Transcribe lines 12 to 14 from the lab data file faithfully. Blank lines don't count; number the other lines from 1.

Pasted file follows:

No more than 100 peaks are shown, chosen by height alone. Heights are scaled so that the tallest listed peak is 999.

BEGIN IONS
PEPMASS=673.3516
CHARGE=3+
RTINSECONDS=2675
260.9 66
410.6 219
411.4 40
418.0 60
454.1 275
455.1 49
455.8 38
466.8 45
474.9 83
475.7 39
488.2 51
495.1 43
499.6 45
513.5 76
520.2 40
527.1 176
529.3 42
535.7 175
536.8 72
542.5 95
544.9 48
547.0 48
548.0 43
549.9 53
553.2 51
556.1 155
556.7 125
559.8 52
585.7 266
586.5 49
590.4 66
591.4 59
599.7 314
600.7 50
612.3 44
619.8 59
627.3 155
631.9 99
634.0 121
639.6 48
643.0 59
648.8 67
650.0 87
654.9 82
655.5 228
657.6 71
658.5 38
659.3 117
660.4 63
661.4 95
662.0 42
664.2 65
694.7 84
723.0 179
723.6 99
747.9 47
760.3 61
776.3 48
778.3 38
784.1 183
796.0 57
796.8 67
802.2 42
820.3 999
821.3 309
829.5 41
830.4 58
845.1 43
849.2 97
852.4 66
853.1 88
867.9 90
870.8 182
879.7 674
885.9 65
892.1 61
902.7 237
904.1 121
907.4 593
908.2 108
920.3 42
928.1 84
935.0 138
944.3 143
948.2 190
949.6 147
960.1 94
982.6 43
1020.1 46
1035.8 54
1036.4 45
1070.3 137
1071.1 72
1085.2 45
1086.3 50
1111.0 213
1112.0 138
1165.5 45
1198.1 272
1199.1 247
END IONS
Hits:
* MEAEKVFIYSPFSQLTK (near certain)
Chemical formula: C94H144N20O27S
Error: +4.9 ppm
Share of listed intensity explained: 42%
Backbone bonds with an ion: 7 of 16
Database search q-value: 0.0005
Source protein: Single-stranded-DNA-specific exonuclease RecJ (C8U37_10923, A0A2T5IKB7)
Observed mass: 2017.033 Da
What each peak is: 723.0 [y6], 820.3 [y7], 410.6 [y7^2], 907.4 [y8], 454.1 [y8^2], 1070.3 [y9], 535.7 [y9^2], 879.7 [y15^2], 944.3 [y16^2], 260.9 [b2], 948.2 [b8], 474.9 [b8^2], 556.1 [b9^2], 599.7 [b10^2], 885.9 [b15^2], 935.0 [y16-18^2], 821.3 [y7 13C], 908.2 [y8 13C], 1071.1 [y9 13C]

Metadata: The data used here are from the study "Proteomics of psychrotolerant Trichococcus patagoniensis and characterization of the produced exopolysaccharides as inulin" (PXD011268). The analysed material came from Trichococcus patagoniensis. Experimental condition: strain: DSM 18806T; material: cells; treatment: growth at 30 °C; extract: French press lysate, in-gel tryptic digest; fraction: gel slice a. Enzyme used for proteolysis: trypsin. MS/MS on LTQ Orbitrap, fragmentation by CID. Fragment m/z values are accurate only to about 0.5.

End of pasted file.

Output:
455.8 38
466.8 45
474.9 83